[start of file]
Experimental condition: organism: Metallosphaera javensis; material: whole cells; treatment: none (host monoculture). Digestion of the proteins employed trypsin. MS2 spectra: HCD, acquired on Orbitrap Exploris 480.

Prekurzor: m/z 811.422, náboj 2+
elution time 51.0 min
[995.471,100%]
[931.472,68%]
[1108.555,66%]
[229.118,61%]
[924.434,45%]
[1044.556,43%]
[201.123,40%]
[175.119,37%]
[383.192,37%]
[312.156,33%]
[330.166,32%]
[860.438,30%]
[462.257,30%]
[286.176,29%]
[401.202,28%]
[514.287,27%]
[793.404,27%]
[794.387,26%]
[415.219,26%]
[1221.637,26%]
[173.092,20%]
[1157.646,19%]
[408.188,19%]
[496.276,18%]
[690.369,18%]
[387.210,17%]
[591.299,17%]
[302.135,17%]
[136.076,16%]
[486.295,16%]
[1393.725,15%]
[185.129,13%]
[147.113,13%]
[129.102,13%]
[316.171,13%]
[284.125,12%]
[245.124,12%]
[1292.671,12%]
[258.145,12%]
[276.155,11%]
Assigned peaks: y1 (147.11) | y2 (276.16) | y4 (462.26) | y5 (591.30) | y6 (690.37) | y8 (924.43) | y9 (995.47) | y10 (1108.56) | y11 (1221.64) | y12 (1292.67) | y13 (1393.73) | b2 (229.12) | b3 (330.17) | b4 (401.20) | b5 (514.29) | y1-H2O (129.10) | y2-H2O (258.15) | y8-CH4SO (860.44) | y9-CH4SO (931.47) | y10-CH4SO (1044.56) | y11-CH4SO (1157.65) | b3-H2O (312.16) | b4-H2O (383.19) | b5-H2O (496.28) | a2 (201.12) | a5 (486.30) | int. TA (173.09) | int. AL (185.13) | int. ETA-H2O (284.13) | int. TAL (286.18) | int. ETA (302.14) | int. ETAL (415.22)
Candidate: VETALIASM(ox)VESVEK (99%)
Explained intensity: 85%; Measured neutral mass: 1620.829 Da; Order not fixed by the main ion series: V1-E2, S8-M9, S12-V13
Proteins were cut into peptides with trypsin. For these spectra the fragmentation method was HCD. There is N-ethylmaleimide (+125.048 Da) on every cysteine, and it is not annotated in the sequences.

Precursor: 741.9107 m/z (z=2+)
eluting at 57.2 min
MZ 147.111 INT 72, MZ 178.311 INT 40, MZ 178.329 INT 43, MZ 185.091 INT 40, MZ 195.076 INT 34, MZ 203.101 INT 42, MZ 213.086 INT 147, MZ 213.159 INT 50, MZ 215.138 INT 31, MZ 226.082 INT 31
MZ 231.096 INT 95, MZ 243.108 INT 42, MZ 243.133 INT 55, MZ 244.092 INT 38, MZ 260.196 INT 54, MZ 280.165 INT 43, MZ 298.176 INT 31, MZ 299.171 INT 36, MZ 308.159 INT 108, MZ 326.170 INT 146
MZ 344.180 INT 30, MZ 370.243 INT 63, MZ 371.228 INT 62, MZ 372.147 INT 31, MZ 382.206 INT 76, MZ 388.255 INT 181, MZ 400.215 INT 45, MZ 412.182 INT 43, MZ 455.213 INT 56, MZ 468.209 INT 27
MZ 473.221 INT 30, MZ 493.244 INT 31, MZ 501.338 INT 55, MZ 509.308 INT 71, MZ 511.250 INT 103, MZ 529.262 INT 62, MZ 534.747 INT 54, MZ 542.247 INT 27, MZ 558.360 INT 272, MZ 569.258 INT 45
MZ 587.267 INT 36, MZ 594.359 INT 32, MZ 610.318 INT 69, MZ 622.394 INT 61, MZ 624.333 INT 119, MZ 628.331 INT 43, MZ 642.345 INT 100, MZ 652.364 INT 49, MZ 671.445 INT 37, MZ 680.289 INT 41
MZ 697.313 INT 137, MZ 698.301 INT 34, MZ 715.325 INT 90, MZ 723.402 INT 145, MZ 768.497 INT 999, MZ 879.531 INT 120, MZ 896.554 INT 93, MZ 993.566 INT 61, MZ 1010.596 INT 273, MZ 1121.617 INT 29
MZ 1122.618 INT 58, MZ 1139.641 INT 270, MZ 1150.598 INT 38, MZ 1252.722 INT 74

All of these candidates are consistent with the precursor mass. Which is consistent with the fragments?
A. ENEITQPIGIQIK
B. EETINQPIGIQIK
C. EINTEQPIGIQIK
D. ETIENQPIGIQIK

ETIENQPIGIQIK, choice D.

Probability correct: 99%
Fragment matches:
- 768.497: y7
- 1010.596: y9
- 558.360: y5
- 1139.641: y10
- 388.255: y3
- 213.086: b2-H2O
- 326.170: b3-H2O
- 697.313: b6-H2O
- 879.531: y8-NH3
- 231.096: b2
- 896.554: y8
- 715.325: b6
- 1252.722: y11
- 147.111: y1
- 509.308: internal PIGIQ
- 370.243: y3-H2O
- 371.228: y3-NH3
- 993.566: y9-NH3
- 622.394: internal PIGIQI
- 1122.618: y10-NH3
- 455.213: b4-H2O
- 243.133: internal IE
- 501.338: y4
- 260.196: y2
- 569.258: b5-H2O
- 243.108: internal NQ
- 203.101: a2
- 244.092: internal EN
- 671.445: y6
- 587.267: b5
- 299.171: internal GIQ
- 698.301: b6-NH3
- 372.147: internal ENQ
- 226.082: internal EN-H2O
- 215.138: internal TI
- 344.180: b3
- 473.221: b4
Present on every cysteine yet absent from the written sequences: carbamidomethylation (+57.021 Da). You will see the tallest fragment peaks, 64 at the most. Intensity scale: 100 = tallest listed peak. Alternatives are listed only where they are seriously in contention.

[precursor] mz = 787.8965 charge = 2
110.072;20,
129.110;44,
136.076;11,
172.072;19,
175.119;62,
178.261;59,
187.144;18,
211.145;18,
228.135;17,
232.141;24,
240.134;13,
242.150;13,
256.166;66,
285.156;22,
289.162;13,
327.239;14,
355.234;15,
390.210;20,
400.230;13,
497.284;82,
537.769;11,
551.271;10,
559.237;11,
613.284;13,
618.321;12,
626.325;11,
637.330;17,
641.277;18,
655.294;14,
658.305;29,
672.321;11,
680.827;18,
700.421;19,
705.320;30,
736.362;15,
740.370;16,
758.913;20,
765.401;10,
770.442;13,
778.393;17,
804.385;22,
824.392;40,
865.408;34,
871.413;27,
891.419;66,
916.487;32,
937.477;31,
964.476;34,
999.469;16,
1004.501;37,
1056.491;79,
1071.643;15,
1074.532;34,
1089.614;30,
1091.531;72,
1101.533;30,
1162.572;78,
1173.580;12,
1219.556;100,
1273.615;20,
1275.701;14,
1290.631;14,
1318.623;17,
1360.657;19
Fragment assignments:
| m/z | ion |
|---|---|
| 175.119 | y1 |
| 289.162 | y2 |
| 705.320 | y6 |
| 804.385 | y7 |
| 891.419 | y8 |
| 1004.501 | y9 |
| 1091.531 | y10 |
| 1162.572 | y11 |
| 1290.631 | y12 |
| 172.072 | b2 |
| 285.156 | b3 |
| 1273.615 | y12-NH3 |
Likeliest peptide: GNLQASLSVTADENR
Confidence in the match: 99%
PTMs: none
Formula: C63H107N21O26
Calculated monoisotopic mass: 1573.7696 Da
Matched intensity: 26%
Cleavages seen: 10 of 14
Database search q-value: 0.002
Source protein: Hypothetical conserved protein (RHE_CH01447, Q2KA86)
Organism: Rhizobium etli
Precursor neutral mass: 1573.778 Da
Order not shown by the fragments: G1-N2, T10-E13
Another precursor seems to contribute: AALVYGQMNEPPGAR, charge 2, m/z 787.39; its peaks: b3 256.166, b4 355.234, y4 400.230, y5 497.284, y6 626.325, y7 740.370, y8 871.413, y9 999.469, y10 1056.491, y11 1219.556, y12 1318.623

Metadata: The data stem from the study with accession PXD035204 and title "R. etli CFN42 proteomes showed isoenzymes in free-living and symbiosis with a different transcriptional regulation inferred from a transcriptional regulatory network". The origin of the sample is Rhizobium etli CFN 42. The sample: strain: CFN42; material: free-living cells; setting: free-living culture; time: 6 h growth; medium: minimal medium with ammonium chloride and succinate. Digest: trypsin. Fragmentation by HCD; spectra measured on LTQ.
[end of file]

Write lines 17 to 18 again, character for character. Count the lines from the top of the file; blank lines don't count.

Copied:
[286.176,29%]
[401.202,28%]